Messier v. Bridgewater State Hospital Settlement Reached, $3 Million

2014 Medical Malpractice Trial Report

Wrongful death case: Kevin Messier, special personal representative of the Estate of Joshua Messier v. Bridgewater State Hospital, The Commonwealth of Massachusetts Departement of Corrections, et al.

Joshua Messier was a 23-year-old male with paranoid schizophrenia who died on 5/4/09 at Bridgewater State Hospital (BSH) after being restrained by correctional officers who used excessive force. The Medical Examiner (ME) ruled Joshua’s death a homicide by cardiopulmonary arrest during physical restraint with blunt impact of the head and compression of the chest while in an agitated state.

Joshua had a longstanding psychiatric history significant for schizophrenia, causing violent outbursts.

In April 2009, Joshua was admitted to BSH as a transfer from Dudley District Court under section 15(b) for an evaluation of his criminal responsibility in a pending assault and battery case.

On 5/4/09, after a visit with his mother, Joshua walked into the staff room – occupied by correction officers (CO’s). Soon thereafter, a struggle ensued between Joshua and the CO’s. Joshua was eventually placed in restraints and was transferred to the Intensive Treatment Unit (ITU).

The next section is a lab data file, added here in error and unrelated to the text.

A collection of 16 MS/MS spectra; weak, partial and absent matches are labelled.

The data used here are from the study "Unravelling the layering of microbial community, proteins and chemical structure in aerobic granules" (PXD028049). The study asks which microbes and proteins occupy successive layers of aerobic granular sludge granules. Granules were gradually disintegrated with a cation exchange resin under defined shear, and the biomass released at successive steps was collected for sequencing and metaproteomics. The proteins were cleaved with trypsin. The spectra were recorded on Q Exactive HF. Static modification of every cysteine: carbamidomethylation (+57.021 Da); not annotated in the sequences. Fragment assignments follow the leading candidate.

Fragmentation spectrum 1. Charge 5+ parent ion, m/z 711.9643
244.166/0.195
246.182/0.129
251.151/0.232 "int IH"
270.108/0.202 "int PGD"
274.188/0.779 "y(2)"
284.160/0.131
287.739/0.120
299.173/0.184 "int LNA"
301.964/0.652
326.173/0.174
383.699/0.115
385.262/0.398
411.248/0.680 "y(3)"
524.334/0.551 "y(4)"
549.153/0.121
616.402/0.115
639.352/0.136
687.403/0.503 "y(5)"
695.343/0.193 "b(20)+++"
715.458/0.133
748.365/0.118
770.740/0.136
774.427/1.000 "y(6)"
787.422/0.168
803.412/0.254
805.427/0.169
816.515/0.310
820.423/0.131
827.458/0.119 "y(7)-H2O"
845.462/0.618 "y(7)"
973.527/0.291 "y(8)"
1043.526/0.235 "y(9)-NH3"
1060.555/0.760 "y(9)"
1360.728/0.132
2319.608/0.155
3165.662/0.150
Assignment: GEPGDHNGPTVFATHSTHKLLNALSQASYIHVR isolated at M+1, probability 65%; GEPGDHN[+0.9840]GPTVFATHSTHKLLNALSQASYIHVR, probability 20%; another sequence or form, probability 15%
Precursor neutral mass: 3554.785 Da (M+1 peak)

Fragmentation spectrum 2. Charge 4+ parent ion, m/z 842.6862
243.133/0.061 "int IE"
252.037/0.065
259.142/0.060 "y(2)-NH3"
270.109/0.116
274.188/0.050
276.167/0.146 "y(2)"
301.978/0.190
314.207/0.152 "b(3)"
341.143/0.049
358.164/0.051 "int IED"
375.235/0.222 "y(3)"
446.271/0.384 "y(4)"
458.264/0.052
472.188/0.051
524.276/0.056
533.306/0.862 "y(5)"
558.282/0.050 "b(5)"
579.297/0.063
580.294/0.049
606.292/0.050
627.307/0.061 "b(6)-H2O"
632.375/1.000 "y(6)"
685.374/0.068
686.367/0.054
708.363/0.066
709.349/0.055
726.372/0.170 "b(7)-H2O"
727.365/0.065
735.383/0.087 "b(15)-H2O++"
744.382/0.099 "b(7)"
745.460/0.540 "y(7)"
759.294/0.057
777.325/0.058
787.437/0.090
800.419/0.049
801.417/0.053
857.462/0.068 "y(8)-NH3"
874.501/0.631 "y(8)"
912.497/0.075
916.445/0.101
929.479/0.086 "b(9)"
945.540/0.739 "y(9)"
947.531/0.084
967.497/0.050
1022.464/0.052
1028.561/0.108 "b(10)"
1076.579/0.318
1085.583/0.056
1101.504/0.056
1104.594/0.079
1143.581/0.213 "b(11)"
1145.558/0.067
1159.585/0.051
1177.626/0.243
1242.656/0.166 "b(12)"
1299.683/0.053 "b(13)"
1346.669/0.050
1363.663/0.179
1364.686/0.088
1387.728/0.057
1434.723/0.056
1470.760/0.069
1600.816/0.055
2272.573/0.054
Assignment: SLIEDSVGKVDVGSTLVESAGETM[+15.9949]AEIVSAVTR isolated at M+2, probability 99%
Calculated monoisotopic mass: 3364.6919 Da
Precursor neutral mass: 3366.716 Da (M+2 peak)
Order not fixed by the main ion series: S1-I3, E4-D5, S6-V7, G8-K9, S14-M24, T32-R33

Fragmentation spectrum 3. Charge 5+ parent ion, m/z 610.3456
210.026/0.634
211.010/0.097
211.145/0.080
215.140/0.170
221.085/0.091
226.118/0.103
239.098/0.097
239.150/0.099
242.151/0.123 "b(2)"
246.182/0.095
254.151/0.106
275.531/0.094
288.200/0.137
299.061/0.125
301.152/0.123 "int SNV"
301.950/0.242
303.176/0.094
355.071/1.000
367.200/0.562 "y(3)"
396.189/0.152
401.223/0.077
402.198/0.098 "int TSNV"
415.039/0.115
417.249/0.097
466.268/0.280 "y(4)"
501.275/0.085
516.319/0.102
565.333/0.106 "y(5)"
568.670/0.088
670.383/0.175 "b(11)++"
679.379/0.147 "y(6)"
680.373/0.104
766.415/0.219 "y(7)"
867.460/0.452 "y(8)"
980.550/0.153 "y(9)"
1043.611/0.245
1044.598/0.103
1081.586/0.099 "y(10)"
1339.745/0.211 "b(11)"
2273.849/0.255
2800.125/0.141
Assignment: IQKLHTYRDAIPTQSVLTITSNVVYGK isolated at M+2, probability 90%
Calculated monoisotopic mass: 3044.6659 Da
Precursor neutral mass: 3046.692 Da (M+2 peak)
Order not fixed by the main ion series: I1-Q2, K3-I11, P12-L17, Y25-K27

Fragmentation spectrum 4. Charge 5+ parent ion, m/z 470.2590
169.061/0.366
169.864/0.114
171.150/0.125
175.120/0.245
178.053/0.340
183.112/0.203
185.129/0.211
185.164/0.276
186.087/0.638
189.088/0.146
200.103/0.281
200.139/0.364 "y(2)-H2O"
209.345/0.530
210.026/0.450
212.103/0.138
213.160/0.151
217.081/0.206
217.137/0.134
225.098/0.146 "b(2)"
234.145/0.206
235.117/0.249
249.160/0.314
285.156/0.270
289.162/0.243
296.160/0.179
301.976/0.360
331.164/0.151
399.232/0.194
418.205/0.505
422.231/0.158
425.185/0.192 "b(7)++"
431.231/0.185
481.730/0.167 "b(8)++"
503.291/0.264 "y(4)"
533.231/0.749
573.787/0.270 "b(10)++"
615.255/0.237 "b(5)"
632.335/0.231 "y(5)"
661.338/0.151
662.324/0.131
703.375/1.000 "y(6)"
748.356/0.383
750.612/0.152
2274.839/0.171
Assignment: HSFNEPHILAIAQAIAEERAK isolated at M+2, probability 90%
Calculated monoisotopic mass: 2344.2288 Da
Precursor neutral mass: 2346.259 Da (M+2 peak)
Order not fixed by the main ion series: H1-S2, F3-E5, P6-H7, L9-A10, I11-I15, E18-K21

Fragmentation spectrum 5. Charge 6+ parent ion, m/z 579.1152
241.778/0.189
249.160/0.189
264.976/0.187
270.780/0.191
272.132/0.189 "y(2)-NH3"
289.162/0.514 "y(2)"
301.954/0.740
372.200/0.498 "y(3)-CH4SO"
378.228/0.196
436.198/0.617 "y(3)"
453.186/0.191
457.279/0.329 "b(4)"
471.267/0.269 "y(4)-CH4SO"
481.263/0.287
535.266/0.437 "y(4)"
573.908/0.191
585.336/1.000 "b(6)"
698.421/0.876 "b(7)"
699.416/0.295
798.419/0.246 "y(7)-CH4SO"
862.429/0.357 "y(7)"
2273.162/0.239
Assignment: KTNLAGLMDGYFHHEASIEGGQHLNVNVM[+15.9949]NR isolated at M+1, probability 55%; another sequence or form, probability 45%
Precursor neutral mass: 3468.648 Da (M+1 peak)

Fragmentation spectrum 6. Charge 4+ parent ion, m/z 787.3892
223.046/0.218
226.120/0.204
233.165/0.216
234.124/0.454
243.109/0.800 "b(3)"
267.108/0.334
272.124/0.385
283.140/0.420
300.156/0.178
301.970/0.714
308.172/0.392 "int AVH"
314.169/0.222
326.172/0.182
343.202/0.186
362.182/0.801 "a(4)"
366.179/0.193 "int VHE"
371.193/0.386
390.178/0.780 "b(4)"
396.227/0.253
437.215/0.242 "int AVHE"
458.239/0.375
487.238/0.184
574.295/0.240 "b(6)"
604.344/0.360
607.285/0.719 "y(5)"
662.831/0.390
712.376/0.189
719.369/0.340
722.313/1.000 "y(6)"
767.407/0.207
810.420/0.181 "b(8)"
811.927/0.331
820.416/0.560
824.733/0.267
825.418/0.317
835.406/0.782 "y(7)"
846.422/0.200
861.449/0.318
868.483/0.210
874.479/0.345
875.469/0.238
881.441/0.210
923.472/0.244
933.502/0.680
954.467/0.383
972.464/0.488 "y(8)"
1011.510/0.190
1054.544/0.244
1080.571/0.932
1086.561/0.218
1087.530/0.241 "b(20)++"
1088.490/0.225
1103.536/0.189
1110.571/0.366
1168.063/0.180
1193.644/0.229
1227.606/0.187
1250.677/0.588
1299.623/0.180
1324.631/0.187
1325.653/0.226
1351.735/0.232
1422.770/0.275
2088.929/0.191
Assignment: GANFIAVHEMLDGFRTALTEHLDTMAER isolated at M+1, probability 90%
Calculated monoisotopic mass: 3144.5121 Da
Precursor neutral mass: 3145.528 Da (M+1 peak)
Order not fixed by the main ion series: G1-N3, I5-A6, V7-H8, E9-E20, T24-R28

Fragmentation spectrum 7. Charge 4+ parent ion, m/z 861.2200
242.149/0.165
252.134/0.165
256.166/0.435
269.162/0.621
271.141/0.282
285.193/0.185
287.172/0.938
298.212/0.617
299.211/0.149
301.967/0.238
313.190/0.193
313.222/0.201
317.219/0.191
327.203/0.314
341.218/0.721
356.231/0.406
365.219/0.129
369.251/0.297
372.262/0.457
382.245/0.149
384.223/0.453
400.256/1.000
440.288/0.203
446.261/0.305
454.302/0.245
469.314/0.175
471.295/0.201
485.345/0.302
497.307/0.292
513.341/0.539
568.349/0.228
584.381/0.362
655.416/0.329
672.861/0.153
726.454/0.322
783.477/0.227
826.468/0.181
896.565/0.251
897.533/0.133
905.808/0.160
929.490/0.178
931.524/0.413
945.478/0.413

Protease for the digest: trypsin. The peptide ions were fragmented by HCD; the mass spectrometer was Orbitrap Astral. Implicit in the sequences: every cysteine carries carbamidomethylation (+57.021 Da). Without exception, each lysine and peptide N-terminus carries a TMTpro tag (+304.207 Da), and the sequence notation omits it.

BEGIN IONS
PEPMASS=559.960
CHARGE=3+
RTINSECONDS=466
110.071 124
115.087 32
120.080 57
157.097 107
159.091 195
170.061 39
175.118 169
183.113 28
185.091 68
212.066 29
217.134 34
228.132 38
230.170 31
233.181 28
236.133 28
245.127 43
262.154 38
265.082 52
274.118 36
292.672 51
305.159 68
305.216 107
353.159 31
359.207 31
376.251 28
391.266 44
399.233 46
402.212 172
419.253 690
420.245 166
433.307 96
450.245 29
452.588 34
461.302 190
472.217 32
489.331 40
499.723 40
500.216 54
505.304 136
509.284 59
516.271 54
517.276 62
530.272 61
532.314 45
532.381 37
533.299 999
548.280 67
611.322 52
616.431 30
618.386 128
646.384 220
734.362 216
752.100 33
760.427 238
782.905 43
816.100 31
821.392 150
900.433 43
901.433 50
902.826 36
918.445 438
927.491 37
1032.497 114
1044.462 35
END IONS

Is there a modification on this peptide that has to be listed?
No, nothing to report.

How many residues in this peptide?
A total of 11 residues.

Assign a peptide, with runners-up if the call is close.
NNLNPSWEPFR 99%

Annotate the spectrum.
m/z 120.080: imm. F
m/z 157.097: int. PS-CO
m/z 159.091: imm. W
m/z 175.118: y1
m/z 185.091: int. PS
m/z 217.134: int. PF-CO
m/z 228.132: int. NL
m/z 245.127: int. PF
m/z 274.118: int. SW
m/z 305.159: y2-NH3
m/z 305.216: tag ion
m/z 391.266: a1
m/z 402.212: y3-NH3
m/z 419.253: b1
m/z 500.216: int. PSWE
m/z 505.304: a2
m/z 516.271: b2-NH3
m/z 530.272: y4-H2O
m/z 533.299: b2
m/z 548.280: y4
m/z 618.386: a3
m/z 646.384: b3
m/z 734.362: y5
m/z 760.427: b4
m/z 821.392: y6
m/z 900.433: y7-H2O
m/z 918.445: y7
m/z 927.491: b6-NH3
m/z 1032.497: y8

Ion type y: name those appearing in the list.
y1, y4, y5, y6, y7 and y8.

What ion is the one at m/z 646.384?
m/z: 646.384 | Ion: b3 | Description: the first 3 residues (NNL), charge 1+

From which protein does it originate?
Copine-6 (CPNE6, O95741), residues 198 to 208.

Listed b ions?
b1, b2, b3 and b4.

On arrival to the ITU, witnesses noted that Joshua was gasping and had difficulty breathing. An inmate heard Joshua say, “I cannot breathe. ” He was also apologetic saying that he was “sorry” and that “he didn’t mean to do it. ”

Even though Joshua was calm in cooperative, he was esctored into a cell where he was placed into a bed (still cuffed at the ankles and wrists). Joshua was then put into 4-point restraints with the use of physical force. While his feet were being placed in the restraints with his hands still cuffed behind his back, CO Howard pushed on Joshua’s back, collapsing him forward. At one point, CO Howard admitted to using the bed for “leverage. ” To make matters worse, CO Belladeau and CO Raposo further compressed Joshua by pushing on CO Howard’s back.

Once in restraints, Joshua’s lifeless body was laid flat – not talking, not moving, not breathing. He had blood on his face. Approximately 10 minutes went by before Joshua was evaluated by medical staff. On evaluation, Joshua had no pulse.

Joshua was eventually transferred to Brockton Hospital where he was pronounced dead on arrival.

In addition to the ME ruling Joshua’s death a homicide, multiple areas of trauma were noted on his body. He had injuries to his head, neck, torso, and extremities. He even had hemorrhages in his brain.

The defense claimed that Joshua was at least partially responsible for his death due to his struggling with the correctional officers. The defense also asserted numerous defenses regarding limits to liability and sovereign immunity. The case settled for $3,000,000.00 following the depositions of the correctional officers.

Suffolk Superior Court:
Attorneys for the plaintiff: Andrew C. Meyer, Jr. and Benjamin Novotny

See related news coverage:

Death on the ITU: video reveals fatal restraint by prison guards
Fox25, Nov. 15, 2012

Patient’s Death After Scuffle Ruled a Homicide
The Boston Globe, March 10, 2010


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